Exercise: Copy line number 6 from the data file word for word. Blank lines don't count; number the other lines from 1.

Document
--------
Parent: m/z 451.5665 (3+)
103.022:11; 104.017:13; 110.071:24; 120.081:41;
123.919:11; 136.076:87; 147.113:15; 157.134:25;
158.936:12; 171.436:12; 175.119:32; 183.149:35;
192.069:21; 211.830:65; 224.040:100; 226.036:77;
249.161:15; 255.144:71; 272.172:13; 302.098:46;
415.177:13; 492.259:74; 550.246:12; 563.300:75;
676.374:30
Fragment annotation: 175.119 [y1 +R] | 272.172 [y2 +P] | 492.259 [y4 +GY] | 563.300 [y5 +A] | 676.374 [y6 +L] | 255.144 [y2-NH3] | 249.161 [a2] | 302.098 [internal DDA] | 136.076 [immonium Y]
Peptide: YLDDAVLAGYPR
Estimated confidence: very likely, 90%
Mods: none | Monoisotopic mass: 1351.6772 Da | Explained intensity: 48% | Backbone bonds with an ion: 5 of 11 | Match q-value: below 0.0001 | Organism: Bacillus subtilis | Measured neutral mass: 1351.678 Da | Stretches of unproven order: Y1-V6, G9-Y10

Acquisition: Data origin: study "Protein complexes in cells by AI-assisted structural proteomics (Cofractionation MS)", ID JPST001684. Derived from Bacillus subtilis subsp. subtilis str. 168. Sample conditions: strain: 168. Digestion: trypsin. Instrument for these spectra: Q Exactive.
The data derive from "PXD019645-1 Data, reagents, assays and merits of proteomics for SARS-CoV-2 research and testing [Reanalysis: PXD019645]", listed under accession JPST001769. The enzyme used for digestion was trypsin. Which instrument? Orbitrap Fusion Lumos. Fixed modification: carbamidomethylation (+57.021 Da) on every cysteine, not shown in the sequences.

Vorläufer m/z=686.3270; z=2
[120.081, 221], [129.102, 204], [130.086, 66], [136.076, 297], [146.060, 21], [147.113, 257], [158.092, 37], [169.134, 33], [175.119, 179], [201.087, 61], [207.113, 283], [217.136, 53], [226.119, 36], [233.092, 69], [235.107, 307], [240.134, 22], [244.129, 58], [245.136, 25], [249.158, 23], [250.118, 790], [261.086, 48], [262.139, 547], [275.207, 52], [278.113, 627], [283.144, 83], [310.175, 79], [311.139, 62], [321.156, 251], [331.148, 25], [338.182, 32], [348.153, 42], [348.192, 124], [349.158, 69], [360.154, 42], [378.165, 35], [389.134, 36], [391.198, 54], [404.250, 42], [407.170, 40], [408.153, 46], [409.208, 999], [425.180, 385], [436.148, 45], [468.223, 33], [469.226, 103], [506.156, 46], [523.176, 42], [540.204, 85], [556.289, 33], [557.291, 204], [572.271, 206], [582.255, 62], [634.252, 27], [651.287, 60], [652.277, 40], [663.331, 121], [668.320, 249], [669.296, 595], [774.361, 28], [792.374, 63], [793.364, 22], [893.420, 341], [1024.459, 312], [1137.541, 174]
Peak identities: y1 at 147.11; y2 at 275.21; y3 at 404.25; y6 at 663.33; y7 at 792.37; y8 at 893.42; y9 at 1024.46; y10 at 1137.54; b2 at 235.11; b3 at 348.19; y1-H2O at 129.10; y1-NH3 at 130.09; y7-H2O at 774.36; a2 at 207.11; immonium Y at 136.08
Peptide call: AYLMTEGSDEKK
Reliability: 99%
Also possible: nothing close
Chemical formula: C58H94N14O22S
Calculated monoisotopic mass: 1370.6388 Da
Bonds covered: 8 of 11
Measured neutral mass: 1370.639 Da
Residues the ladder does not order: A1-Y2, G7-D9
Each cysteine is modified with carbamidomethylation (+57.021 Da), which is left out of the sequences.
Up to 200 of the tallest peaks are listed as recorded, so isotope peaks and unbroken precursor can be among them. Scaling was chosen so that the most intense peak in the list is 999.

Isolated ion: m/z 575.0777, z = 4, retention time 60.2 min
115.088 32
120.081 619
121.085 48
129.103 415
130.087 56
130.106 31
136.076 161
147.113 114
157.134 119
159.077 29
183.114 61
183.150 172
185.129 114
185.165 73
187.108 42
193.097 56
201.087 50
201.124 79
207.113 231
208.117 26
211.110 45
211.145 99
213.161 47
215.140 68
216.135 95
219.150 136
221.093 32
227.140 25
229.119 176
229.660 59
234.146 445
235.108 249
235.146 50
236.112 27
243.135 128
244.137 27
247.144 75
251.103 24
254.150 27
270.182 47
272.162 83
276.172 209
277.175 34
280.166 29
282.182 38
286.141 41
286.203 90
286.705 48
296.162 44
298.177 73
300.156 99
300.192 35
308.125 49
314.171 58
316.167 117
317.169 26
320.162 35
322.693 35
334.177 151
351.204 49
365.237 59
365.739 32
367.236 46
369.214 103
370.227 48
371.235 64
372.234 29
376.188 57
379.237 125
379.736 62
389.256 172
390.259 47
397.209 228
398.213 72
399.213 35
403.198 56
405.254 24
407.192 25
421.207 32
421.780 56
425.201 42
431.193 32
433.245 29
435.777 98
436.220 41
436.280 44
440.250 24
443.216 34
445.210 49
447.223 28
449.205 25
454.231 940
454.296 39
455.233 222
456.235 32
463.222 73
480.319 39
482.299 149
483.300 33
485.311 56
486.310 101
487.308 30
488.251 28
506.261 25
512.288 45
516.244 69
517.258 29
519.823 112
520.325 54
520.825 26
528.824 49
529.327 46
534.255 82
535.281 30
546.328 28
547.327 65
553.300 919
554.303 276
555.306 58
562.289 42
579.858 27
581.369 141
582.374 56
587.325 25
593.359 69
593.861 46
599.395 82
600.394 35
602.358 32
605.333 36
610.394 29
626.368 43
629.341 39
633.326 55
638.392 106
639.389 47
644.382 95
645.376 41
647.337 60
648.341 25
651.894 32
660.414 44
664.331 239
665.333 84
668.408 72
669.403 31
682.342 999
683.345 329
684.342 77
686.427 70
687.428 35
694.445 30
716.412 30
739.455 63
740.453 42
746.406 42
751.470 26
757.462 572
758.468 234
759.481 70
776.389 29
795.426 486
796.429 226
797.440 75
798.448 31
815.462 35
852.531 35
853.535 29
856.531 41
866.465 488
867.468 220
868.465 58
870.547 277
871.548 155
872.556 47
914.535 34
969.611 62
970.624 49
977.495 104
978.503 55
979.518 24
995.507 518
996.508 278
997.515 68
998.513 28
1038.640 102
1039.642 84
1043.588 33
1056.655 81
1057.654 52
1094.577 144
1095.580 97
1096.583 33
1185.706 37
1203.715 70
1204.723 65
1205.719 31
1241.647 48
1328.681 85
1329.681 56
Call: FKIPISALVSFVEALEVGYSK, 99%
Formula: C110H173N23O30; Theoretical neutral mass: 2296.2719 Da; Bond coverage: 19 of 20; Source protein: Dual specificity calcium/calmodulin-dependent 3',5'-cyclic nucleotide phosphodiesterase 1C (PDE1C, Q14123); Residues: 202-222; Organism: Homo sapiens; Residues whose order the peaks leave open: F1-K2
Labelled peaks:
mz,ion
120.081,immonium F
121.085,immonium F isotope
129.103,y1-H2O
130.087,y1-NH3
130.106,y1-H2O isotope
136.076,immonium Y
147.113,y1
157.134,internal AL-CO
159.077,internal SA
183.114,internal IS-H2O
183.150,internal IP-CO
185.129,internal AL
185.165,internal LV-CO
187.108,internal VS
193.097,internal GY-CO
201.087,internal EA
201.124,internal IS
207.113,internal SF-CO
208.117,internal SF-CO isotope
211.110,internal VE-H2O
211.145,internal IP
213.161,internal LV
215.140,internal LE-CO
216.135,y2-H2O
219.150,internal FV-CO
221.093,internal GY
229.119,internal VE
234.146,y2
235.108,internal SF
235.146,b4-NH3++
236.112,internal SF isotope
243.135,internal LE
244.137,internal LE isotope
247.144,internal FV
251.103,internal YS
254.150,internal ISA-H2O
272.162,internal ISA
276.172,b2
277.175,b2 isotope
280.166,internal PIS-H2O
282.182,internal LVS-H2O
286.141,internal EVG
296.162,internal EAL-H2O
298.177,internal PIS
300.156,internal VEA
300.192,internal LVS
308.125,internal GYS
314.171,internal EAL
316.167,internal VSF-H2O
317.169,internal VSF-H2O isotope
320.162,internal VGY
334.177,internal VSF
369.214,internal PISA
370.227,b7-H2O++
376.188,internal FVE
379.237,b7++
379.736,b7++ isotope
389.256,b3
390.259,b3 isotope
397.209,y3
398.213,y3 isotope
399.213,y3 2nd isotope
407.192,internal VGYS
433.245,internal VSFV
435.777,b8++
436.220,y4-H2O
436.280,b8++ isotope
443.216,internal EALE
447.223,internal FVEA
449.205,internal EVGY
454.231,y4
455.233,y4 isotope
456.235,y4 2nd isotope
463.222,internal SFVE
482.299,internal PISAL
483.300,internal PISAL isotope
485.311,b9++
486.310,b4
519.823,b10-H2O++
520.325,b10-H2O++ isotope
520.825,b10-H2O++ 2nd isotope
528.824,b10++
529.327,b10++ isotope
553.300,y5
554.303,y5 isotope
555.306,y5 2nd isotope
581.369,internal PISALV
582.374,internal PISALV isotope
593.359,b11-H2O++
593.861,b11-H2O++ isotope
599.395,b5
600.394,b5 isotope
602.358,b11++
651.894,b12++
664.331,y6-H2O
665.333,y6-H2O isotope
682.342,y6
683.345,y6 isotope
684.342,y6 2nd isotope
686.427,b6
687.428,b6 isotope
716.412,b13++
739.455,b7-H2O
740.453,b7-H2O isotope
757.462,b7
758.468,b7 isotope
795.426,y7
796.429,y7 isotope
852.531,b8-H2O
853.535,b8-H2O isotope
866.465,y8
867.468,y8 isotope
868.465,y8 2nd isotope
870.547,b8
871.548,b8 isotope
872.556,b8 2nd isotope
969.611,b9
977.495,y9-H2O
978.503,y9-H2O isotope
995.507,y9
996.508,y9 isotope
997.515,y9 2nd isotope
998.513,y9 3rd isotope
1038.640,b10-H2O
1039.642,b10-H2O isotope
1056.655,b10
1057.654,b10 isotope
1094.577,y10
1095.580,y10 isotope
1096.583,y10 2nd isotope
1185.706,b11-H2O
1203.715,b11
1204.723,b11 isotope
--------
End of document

249.161:15; 255.144:71; 272.172:13; 302.098:46;